took three years to plan and prepare for the eight months of principal photography.[9] The film was created in two separate productions, one based in the United States, directed by Richard Fleischer, and one based in Japan.[10] The Japanese side was initially to be directed by Akira Kurosawa, who worked on script development and pre-production for two years. But after two weeks of shooting, he was replaced by Toshio Masuda and Kinji Fukasaku, who directed the Japanese sections.[10][11] Richard Fleischer
Richard Fleischer
said of Akira Kurosawa's role in the project:

Well, I always thought that even though Kurosawa was a genius at film making and indeed he was, I sincerely believe that he was miscast for this film, this was not his type of film to make, he never made anything like it and it just wasn't his style. I felt he was not only uncomfortable directing this kind of movie but also he wasn't used to having somebody tell him how he should make his film. He always had complete autonomy, and nobody would dare make a suggestion to Kurosawa about the budget, or shooting schedule, or anything like that. And then here he was, with Darryl Zanuck on his back and Richard Zanuck on him and Elmo Williams
Elmo Williams
and the production managers, and it was all stuff that he never had run into before, because he was always untouchable. I think he was getting more and more nervous and more insecure about how he was going to work on this film. And of course, the press got a hold of a lot of this unrest on the set and they made a lot out of that in Japan, and it was more pressure on him, and he wasn't used to that kind of pressure.[12]

Larry Forrester and frequent Kurosawa collaborators Hideo Oguni
Hideo Oguni
and Ryūzō Kikushima wrote the screenplay, based on books written by Ladislas Farago
Ladislas Farago
and Gordon Prange
Gordon Prange
of the University of Maryland, who served as a technical consultant. Numerous technical advisors on both sides, some of whom had participated in the battle and/or planning, were crucial in maintaining the accuracy of the film. Minoru Genda, the man who largely planned and led the attack on Pearl Harbor
Pearl Harbor
was an uncredited technical advisor for the film.[1] Four cinematographers were involved in the main photography: Charles F. Wheeler, Sinsaku Himeda, Masamichi Satoh, and Osami Furuya.[13] They were jointly nominated for the Academy Award
Academy Award
for Best Cinematography. A number of well-known cameramen also worked on the second units without credit, including Thomas Del Ruth
Thomas Del Ruth
and Rexford Metz.[13] The second unit doing miniature photography was directed by Ray Kellogg, while the second unit doing aerial sequences was directed by Robert Enrietto. Noted composer Jerry Goldsmith
Jerry Goldsmith
composed the film score and Robert McCall painted several scenes for various posters of the film.[14] The carrier entering Pearl Harbor
Pearl Harbor
towards the end of the film was in fact the Iwo Jima-class amphibious assault ship USS Tripoli, returning to port. The "Japanese" aircraft carrier was the anti-submarine carrier USS Yorktown. The Japanese A6M Zero fighters, and somewhat longer "Kate" torpedo bombers or "Val" dive bombers were heavily modified Royal Canadian Air Force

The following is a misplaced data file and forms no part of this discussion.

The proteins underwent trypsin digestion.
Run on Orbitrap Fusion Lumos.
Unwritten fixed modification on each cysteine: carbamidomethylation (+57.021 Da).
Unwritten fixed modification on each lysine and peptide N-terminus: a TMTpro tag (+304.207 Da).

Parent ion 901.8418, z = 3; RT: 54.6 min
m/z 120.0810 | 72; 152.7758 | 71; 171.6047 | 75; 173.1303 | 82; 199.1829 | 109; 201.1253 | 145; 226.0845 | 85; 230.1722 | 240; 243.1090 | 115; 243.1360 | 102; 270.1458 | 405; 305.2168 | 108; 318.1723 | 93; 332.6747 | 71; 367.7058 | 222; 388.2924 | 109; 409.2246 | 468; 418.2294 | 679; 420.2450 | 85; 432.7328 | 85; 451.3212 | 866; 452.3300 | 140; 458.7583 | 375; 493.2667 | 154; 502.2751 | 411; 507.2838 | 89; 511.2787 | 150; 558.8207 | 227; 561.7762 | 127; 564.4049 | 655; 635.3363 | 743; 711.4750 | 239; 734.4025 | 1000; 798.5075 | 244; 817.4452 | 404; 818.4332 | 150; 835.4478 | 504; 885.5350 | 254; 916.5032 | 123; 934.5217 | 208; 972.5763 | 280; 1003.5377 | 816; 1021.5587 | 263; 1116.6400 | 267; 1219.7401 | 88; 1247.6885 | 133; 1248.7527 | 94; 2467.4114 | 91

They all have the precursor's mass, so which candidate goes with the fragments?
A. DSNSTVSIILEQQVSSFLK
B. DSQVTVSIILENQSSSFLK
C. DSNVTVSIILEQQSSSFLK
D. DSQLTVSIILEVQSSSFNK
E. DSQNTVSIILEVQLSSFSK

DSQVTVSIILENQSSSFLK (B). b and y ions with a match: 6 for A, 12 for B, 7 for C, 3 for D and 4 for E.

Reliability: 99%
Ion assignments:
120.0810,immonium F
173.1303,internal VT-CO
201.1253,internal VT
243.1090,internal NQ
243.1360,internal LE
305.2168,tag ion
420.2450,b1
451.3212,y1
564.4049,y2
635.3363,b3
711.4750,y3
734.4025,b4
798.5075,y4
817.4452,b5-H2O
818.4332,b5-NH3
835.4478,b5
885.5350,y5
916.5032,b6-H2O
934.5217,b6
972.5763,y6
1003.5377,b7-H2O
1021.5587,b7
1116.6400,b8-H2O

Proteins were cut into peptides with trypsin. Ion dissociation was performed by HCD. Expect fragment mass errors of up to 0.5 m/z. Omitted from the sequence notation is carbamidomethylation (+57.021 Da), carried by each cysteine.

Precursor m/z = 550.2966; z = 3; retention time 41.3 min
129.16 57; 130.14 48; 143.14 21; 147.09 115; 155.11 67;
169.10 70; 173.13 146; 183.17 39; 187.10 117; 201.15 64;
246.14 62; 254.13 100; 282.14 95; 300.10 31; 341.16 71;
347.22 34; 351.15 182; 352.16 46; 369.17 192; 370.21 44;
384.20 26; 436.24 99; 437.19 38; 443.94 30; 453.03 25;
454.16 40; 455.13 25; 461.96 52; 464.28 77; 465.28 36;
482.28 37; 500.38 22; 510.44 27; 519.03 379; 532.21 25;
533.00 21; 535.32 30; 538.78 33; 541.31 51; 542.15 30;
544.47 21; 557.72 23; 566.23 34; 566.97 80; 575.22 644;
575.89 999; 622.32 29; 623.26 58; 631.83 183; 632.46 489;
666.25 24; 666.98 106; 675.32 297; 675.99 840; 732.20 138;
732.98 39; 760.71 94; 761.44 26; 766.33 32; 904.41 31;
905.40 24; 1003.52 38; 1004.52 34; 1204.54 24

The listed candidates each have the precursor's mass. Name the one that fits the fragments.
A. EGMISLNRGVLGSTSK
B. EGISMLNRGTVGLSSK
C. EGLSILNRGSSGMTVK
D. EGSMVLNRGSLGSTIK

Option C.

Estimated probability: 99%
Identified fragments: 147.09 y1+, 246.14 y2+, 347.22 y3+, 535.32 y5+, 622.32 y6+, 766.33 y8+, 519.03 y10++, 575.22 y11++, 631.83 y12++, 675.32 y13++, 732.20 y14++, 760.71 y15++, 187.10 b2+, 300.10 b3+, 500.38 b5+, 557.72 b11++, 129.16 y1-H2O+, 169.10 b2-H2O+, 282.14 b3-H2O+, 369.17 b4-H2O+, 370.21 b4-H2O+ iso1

Royal Canadian Air Force
Harvard (T-6 Texan) and BT-13 Valiant
BT-13 Valiant
pilot training aircraft. The large fleet of Japanese aircraft was created by Lynn Garrison, a well-known aerial action coordinator, who produced a number of conversions. Garrison and Jack Canary coordinated the actual engineering work at facilities in the Los Angeles
Los Angeles
area. These aircraft still make appearances at air shows.[15] In preparation for filming, Yorktown was berthed at North Island in San Diego to load all the aircraft, maintenance, and film crew prior to sailing to Hawaii. The night before filming the "Japanese" take-off scenes she sailed to a spot a few miles west of San Diego and at dawn the film crew filmed the launches of all the aircraft. Since these "Japanese" aircraft were not actual carrier based aircraft they did not have arresting gear with which to land back on the carrier, and continued on to land at North Island Naval Air Station. Yorktown sailed back to North Island and re-loaded the aircraft. She then sailed to Hawaii and the aircraft were off-loaded and used to film the attack scenes in and around Pearl Harbor. Aircraft Specialties of Mesa, Arizona performed maintenance on the aircraft while in Hawaii.[citation needed] A Boeing B-17 Flying Fortress's actual crash landing during filming, a result of a jammed landing gear, was filmed and used in the final cut.[citation needed] The film crew received word that one of the B-17s could not lower their starboard landing gear so they quickly set up to film the "single gear" landing. The aircraft stayed aloft to use up as much fuel as possible, which gave the film crew some time to prepare, prior to landing. After viewing the "single gear" landing footage they decided to include it in the movie. In the sequence depicting the crash, only the final crash was actual footage. For the scenes leading up to the crash they manually retracted the starboard landing gear on a functioning B-17 and filmed the scenes of its final approach. After touching down on one wheel the pilot simply applied power and took off again. In the movie, all the approach footage was of this aircraft, and then, right at the moment of touchdown, they switch to the actual crash footage. The quality of the crash footage, brief as it is, is noticeably below the final approach footage for which the necessary production time was available. The B-17 that actually landed with one gear up sustained only minor damage to the starboard wing and propellers and was repaired and returned to service. A total of five Boeing B-17s were obtained for filming. Other U.S. aircraft used are the Consolidated PBY Catalina